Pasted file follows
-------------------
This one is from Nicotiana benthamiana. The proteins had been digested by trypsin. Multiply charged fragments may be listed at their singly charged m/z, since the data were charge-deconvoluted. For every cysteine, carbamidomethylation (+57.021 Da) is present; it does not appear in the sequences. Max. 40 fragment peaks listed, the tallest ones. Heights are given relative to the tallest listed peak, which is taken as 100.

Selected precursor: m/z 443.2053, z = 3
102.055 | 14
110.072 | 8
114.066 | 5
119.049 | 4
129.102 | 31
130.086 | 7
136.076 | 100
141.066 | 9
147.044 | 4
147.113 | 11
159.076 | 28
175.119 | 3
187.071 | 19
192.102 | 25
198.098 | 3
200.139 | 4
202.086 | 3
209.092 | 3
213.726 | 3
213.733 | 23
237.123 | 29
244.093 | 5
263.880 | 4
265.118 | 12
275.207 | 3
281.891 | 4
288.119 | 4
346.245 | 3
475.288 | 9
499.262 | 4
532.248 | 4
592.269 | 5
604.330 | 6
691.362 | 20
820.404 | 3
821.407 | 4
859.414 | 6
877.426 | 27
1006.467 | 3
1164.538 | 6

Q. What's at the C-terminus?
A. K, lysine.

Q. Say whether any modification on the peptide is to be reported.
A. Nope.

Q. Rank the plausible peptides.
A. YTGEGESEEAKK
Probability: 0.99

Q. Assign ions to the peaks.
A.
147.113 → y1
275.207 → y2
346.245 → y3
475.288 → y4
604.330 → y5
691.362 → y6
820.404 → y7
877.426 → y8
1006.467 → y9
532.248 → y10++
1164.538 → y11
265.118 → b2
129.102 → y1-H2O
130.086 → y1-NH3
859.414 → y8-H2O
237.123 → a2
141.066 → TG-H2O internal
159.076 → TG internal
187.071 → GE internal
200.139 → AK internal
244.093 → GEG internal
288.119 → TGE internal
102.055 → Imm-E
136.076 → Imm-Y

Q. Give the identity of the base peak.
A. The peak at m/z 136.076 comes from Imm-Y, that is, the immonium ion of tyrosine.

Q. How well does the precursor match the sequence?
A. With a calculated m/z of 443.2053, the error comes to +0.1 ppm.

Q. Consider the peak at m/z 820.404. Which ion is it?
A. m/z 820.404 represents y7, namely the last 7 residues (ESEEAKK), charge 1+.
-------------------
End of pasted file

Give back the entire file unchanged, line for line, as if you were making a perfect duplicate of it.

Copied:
This one is from Nicotiana benthamiana. The proteins had been digested by trypsin. Multiply charged fragments may be listed at their singly charged m/z, since the data were charge-deconvoluted. For every cysteine, carbamidomethylation (+57.021 Da) is present; it does not appear in the sequences. Max. 40 fragment peaks listed, the tallest ones. Heights are given relative to the tallest listed peak, which is taken as 100.

Selected precursor: m/z 443.2053, z = 3
102.055 | 14
110.072 | 8
114.066 | 5
119.049 | 4
129.102 | 31
130.086 | 7
136.076 | 100
141.066 | 9
147.044 | 4
147.113 | 11
159.076 | 28
175.119 | 3
187.071 | 19
192.102 | 25
198.098 | 3
200.139 | 4
202.086 | 3
209.092 | 3
213.726 | 3
213.733 | 23
237.123 | 29
244.093 | 5
263.880 | 4
265.118 | 12
275.207 | 3
281.891 | 4
288.119 | 4
346.245 | 3
475.288 | 9
499.262 | 4
532.248 | 4
592.269 | 5
604.330 | 6
691.362 | 20
820.404 | 3
821.407 | 4
859.414 | 6
877.426 | 27
1006.467 | 3
1164.538 | 6

Q. What's at the C-terminus?
A. K, lysine.

Q. Say whether any modification on the peptide is to be reported.
A. Nope.

Q. Rank the plausible peptides.
A. YTGEGESEEAKK
Probability: 0.99

Q. Assign ions to the peaks.
A.
147.113 → y1
275.207 → y2
346.245 → y3
475.288 → y4
604.330 → y5
691.362 → y6
820.404 → y7
877.426 → y8
1006.467 → y9
532.248 → y10++
1164.538 → y11
265.118 → b2
129.102 → y1-H2O
130.086 → y1-NH3
859.414 → y8-H2O
237.123 → a2
141.066 → TG-H2O internal
159.076 → TG internal
187.071 → GE internal
200.139 → AK internal
244.093 → GEG internal
288.119 → TGE internal
102.055 → Imm-E
136.076 → Imm-Y

Q. Give the identity of the base peak.
A. The peak at m/z 136.076 comes from Imm-Y, that is, the immonium ion of tyrosine.

Q. How well does the precursor match the sequence?
A. With a calculated m/z of 443.2053, the error comes to +0.1 ppm.

Q. Consider the peak at m/z 820.404. Which ion is it?
A. m/z 820.404 represents y7, namely the last 7 residues (ESEEAKK), charge 1+.